Ever since cupcakes took the world by storm a few years ago, experts have speculated about the next big dessert trend. This year, it seems French macarons are scaling the ladder of popularity, giving pies and doughnuts a run for their money. This summer, Ladurée brought their iconic versions of this Parisian cookie to the U.S. with the opening of their first New York City store. Chicagoans even welcomed the first food truck dedicated solely to macarons. These bite-sized, vibrantly colored sandwiches may look like dainty confections, but with their rich fillings and dense almond-scented cookies, they’re not for the faint of heart.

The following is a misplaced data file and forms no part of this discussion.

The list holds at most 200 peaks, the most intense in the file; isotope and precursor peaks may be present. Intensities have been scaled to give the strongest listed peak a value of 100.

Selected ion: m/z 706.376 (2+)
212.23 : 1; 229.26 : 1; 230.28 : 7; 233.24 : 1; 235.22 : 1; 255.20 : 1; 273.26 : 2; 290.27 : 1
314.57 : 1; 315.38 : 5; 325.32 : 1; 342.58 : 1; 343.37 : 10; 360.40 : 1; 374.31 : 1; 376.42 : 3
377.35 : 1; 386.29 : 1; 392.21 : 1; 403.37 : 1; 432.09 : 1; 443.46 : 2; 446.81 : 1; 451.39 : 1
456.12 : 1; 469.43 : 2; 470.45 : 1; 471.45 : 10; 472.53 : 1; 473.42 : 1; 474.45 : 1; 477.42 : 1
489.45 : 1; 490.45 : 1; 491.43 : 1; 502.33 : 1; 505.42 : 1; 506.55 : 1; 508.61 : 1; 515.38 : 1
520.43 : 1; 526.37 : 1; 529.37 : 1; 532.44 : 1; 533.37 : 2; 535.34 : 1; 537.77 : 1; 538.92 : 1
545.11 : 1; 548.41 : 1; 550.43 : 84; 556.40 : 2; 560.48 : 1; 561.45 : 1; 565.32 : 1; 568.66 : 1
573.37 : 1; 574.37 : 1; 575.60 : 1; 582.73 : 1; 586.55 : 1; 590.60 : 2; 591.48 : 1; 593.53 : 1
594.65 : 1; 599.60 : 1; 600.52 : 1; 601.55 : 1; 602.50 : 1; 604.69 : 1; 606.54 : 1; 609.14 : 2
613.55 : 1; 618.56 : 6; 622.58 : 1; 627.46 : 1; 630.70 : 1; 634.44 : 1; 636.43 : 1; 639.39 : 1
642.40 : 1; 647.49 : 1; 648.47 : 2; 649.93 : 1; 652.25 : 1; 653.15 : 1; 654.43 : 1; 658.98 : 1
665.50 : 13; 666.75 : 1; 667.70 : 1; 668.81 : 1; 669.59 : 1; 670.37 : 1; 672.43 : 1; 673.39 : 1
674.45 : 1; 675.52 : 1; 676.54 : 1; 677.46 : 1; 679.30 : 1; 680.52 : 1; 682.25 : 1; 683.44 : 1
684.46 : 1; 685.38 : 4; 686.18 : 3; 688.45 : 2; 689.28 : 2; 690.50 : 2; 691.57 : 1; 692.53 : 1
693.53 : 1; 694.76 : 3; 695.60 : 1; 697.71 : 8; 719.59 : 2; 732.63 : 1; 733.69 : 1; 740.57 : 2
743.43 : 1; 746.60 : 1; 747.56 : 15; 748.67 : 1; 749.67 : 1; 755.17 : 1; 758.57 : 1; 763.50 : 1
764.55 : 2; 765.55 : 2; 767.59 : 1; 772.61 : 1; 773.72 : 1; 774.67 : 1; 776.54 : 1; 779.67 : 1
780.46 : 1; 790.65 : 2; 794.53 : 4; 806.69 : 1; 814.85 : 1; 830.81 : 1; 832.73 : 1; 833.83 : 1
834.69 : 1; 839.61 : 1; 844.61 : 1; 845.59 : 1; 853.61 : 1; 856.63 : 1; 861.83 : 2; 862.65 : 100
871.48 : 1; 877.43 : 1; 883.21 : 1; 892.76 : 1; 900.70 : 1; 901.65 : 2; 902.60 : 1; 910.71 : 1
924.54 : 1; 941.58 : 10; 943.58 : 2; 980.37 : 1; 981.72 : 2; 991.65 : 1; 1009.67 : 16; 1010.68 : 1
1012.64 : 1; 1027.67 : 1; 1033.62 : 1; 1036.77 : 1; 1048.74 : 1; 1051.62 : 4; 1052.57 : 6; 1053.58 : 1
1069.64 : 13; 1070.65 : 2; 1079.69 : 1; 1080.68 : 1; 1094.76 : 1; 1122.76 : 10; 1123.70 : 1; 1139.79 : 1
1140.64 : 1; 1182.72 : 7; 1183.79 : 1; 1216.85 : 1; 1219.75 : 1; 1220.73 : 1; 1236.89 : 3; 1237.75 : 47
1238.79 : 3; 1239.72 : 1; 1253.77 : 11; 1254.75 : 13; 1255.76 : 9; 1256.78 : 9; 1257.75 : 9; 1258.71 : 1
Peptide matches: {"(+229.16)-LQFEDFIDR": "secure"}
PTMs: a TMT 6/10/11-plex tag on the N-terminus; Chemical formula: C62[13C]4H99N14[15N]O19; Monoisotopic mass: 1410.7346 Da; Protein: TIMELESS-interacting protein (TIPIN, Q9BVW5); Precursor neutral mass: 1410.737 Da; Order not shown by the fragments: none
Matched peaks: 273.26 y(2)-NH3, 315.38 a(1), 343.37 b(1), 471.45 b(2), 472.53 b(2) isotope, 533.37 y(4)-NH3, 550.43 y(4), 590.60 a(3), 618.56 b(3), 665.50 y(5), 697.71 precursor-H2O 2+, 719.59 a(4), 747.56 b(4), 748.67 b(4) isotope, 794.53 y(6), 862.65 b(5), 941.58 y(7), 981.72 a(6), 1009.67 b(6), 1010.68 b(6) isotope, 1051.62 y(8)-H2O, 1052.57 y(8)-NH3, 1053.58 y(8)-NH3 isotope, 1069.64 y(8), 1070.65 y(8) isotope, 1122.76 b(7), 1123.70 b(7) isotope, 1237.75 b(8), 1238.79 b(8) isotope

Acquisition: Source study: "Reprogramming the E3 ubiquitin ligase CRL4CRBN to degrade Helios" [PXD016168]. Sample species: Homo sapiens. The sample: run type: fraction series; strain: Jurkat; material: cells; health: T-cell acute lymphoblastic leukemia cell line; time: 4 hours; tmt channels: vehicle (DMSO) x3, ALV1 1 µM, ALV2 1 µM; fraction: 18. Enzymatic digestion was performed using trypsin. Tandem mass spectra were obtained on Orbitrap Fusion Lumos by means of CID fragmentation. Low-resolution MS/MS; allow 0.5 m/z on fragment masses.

Perhaps a by-product of the high-end casual dining trend that swept the nation last year, a growing number of chefs are serving up condiments scratch-made in house. From homemade ketchup to signature flavored mustard, fancy pestos, bacon jam, and “special sauce,” casual dishes are getting the upscale treatment in food trucks and at the table.
Crudo is a trend that started back in 2007, when Dave Pasternack opened Esca and his partner, Joe Bastianich, coined the term for this Italian version of sashimi. These days, the dish has become so popular that bigwig Italian chefs like Scott Conant and Michael White have adopted it as their own. And now, with Eataly having its own crudo bar, the duo to introduce the dish originally is getting another chance to promote the trend.